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DR INGRAM's history of the Irish Union has filled Mr Gladstone with a vehement, if not a righteous, indignation. Twenty-five pages of the October number of the Nineteenth Century' are devoted to a denunciation rather than a review of this terrible book. Mr Gladstone asserts that "it is no history at all"; Dr Ingram is dubbed 'an easy-going fabulist," an "historiaster (as distinguished from an historian), a man of "loud and boisterous pretensions," guilty of "a want of all Irish feeling," of a "blank unacquaintance with Irish history at large," of "bold inventions" and "overmastering prejudices," whose work "remains available only to indicate ground which should be avoided by every conscientious and intelligent historian." In the teeth of this vocabulary of anathema, it would require some courage to defend either the author or his book against the vituperation with which both are assailed, if the assailant had not, in the ardour of his attack, exposed certain vulnerable points in his own armour to which the attention of all "conscientious and intelligent" people, whether "historians," "historiasters," or others, ought certainly to to be directed.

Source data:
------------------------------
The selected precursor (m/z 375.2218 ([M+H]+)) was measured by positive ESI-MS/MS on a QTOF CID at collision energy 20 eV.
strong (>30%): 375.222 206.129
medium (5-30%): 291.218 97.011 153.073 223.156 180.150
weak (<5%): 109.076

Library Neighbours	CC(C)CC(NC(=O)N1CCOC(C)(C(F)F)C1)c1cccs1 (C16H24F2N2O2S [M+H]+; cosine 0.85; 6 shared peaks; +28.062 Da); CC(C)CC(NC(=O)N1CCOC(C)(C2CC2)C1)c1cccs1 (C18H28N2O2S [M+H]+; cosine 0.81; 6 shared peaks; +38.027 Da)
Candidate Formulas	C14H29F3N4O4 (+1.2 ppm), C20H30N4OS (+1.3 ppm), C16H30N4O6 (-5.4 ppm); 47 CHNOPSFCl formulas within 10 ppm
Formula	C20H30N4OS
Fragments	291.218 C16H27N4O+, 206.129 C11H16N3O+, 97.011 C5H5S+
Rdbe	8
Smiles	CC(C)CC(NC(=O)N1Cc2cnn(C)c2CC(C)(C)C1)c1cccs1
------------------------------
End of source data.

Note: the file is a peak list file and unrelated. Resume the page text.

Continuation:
Let me in the first place quote a sentence of Mr Gladstone's which deserves special and immediate notice. After stating that he does not intend to give a history of the Union, but to prove that Dr Ingram has not done so, he goes on to say "I have for some time past done my best to form some acquaintance with the past experiences of unhappy Ireland, and I now know just enough to be aware that my know

ledge is most imperfect, and to have an inkling of the magnitude and complexity of the business." Who is it that writes these words? It is the statesman who, so long ago as twenty years, entered upon a legislative crusade against the Established Church, and immediately afterwards against the Land system of Ireland-two institutions to deal with which required, above any others which can be imagined, deep knowledge of the history and "past experiences" of the country in which they existed, and which, without such knowledge, could neither be fairly dealt with nor properly understood. Yet Mr Gladstone unhesitatingly legislated upon both these subjects in great detail; he carried through Parliament the disestablishment and disendowment of the Church, and the entire revolution of the system of Land Tenure in Ireland; and now, forsooth, in the year of grace 1887, he calmly informs us that his knowledge of the "experiences" of the country for which he thus legislated is still "most imperfect," and that he has only just arrived at an inkling of the magnitude and complexity of the business." Was ever such a confession of rashness in the past and ignorance in the present offered to the public by a responsible statesman? Was ever a better example of the same rashness afforded than in the intemperate violence with which, with this confession of "most imperfect knowledge" still in his mouth, he assails the man who has ventured to adopt a different reading from his own of the history of "the past experiences of unhappy Ireland"? But it is impossible to